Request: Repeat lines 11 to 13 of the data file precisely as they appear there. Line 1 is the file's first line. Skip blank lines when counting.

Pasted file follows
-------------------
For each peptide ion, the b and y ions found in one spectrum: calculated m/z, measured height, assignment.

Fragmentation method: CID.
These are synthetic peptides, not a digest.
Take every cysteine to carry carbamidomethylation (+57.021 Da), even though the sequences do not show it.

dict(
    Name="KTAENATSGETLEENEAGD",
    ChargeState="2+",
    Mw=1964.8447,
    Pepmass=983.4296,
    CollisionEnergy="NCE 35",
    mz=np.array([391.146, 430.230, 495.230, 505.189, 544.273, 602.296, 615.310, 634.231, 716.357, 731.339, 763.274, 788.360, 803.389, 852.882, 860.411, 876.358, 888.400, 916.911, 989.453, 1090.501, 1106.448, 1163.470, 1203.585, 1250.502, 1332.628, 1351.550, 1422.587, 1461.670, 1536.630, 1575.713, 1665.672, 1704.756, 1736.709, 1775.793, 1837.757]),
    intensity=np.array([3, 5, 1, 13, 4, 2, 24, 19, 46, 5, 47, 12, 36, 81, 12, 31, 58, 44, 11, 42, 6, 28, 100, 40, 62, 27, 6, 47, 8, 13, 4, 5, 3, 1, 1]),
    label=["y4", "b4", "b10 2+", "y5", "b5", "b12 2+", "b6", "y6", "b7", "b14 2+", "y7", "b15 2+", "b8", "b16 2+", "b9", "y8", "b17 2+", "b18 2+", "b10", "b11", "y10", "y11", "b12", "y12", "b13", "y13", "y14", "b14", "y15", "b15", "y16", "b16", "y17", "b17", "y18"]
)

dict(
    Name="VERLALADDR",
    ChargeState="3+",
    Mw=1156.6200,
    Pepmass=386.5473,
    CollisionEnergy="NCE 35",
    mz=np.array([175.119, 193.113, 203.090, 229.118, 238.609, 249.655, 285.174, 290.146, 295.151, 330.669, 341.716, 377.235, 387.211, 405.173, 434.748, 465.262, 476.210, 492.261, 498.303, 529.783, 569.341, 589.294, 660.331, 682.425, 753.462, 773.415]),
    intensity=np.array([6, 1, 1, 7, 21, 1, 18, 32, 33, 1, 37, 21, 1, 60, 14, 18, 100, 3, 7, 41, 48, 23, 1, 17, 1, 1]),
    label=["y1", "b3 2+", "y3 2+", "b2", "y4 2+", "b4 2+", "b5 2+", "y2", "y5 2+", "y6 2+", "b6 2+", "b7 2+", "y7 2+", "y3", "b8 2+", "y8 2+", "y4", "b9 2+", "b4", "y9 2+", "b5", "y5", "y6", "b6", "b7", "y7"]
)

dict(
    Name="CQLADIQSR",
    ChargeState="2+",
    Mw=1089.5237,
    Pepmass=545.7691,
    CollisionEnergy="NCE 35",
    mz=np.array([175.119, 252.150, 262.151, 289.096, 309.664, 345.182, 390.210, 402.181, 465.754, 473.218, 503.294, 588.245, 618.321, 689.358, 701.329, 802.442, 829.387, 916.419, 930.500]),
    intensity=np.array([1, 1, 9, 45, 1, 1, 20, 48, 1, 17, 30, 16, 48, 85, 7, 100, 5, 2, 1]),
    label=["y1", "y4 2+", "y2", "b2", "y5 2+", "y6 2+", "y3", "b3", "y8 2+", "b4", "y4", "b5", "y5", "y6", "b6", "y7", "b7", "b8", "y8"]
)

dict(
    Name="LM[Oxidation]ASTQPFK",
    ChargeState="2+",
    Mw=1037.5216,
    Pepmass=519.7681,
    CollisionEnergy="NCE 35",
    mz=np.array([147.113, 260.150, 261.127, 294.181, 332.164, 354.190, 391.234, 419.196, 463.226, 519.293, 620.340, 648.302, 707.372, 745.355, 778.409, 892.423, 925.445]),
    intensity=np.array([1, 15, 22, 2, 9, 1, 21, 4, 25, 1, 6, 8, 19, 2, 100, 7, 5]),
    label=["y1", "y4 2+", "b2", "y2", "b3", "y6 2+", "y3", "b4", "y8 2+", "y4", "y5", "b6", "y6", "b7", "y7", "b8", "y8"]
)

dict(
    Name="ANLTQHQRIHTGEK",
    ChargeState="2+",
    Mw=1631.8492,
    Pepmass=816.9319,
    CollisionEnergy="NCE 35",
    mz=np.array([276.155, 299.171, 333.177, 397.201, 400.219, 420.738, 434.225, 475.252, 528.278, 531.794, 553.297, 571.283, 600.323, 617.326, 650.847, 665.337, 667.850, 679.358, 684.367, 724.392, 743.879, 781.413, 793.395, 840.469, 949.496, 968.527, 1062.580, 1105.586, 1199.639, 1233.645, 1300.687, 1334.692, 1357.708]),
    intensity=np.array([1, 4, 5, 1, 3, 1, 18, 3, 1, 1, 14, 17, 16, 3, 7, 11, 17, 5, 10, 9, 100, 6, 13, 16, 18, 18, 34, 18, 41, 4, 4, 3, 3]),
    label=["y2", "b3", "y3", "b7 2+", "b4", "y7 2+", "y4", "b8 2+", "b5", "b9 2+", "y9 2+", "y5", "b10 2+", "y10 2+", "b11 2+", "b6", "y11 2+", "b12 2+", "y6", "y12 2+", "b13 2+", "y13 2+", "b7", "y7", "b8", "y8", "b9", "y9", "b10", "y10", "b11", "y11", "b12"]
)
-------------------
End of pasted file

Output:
    mz=np.array([391.146, 430.230, 495.230, 505.189, 544.273, 602.296, 615.310, 634.231, 716.357, 731.339, 763.274, 788.360, 803.389, 852.882, 860.411, 876.358, 888.400, 916.911, 989.453, 1090.501, 1106.448, 1163.470, 1203.585, 1250.502, 1332.628, 1351.550, 1422.587, 1461.670, 1536.630, 1575.713, 1665.672, 1704.756, 1736.709, 1775.793, 1837.757]),
    intensity=np.array([3, 5, 1, 13, 4, 2, 24, 19, 46, 5, 47, 12, 36, 81, 12, 31, 58, 44, 11, 42, 6, 28, 100, 40, 62, 27, 6, 47, 8, 13, 4, 5, 3, 1, 1]),
    label=["y4", "b4", "b10 2+", "y5", "b5", "b12 2+", "b6", "y6", "b7", "b14 2+", "y7", "b15 2+", "b8", "b16 2+", "b9", "y8", "b17 2+", "b18 2+", "b10", "b11", "y10", "y11", "b12", "y12", "b13", "y13", "y14", "b14", "y15", "b15", "y16", "b16", "y17", "b17", "y18"]